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Kenilworth

Introduction
A certain degree of success, real or supposed, in the delineation of Queen Mary,
naturally induced the author to attempt something similar respecting "her sister and her
foe," the celebrated Elizabeth. He will not, however, pretend to have approached the
task with the same feelings; for the candid Robertson himself confesses having felt the
prejudices with which a Scottishman is tempted to regard the subject; and what so
liberal a historian avows, a poor romance-writer dares not disown. But he hopes the
influence of a prejudice, almost as natural to him as his native air, will not be found to
have greatly affected the sketch he has attempted of England's Elizabeth. I have
endeavoured to describe her as at once a high-minded sovereign, and a female of
passionate feelings, hesitating betwixt the sense of her rank and the duty she owed her
subjects on the one hand, and on the other her attachment to a nobleman, who, in
external qualifications at least, amply merited her favour. The interest of the story is
thrown upon that period when the sudden death of the first Countess of Leicester
seemed to open to the ambition of her husband the opportunity of sharing the crown of
his sovereign.
It is possible that slander, which very seldom favours the memories of persons in
exalted stations, may have blackened the character of Leicester with darker shades
than really belonged to it. But the almost general voice of the times attached the most
foul suspicions to the death of the unfortunate Countess, more especially as it took
place so very opportunely for the indulgence of her lover's ambition. If we can trust
Ashmole's Antiquities of Berkshire, there was but too much ground for the traditions
which charge Leicester with the murder of his wife. In the following extract of the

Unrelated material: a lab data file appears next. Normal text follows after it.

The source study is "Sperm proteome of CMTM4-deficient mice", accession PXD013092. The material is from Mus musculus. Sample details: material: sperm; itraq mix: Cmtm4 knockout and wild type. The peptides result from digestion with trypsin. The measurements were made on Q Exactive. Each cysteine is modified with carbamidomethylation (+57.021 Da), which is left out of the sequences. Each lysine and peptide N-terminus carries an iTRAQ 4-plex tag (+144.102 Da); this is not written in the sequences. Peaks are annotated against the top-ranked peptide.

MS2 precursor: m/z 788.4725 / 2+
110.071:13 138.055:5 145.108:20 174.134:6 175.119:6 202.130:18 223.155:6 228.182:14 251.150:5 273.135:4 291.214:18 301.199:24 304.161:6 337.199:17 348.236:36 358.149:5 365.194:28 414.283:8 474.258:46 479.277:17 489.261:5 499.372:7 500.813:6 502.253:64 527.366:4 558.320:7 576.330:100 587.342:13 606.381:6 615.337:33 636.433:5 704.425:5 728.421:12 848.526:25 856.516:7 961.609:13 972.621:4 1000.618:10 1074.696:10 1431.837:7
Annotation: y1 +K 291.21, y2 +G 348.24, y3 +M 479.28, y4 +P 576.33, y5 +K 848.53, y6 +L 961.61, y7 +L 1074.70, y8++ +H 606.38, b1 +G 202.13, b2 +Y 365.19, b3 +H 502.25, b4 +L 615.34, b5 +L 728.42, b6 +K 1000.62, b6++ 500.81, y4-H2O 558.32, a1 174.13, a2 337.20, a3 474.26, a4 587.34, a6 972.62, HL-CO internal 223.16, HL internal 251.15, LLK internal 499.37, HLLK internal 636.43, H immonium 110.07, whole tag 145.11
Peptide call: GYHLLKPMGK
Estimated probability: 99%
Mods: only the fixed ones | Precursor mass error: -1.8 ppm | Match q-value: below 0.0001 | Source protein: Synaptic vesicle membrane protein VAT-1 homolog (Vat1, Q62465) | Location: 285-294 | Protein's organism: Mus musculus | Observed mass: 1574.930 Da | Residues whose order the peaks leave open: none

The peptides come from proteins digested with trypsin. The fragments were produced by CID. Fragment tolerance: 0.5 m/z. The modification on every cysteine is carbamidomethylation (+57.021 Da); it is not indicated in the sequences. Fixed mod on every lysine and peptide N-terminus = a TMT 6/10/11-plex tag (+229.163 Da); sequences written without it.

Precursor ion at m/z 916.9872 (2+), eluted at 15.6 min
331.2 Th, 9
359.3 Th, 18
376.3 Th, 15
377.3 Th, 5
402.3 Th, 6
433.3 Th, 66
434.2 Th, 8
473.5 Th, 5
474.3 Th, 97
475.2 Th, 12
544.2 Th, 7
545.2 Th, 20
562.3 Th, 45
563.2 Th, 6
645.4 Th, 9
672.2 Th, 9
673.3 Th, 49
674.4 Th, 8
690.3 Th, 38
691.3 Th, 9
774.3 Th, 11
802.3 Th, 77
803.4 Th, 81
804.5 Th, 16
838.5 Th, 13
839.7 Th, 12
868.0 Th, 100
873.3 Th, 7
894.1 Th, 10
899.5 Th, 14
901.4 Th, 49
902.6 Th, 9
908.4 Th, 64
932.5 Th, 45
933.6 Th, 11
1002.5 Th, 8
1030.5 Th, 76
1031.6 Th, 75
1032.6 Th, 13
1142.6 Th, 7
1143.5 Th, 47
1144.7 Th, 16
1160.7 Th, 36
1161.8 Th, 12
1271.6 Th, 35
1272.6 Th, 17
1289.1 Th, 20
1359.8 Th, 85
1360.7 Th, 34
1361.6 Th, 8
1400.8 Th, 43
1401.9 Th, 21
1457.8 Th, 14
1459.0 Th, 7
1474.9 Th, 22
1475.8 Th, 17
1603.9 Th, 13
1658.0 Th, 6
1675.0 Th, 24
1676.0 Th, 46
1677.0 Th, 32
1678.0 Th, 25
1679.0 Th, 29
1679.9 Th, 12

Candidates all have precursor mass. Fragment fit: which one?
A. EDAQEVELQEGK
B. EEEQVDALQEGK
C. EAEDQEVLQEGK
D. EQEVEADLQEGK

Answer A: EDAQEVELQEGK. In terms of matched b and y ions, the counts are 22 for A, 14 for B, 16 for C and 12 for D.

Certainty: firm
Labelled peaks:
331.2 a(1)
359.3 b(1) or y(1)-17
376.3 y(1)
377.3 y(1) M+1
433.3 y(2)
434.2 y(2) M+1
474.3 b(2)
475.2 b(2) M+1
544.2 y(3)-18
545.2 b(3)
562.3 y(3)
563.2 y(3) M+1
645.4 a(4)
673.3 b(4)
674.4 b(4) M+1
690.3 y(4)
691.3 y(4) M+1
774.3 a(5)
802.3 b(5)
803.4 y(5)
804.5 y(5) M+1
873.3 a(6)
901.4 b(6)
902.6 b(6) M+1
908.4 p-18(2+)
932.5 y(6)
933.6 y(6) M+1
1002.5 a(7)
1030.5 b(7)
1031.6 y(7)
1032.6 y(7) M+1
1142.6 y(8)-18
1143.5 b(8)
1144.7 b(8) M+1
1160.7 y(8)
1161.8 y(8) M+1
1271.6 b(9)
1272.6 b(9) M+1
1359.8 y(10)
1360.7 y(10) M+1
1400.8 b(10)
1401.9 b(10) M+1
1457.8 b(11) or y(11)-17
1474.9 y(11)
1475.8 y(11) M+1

passage, the reader will find the authority I had for the story of the romance:--
"At the west end of the church are the ruins of a manor, anciently belonging (as a cell,
or place of removal, as some report) to the monks of Abington. At the Dissolution, the
said manor, or lordship, was conveyed to one -- Owen (I believe), the possessor of
Godstow then.
"In the hall, over the chimney, I find Abington arms cut in stone--namely, a patonee
between four martletts; and also another escutcheon--namely, a lion rampant, and
several mitres cut in stone about the house. There is also in the said house a chamber
called Dudley's chamber, where the Earl of Leicester's wife was murdered, of which this
is the story following:--
"Robert Dudley, Earl of Leicester, a very goodly personage, and singularly well featured,
being a great favourite to Queen Elizabeth, it was thought, and commonly reported, that
had he been a bachelor or widower, the Queen would have made him her husband; to
this end, to free himself of all obstacles, he commands, or perhaps, with fair flattering
entreaties, desires his wife to repose herself here at his servant Anthony Forster's
house, who then lived in the aforesaid manor-house; and also prescribes to Sir Richard
 
 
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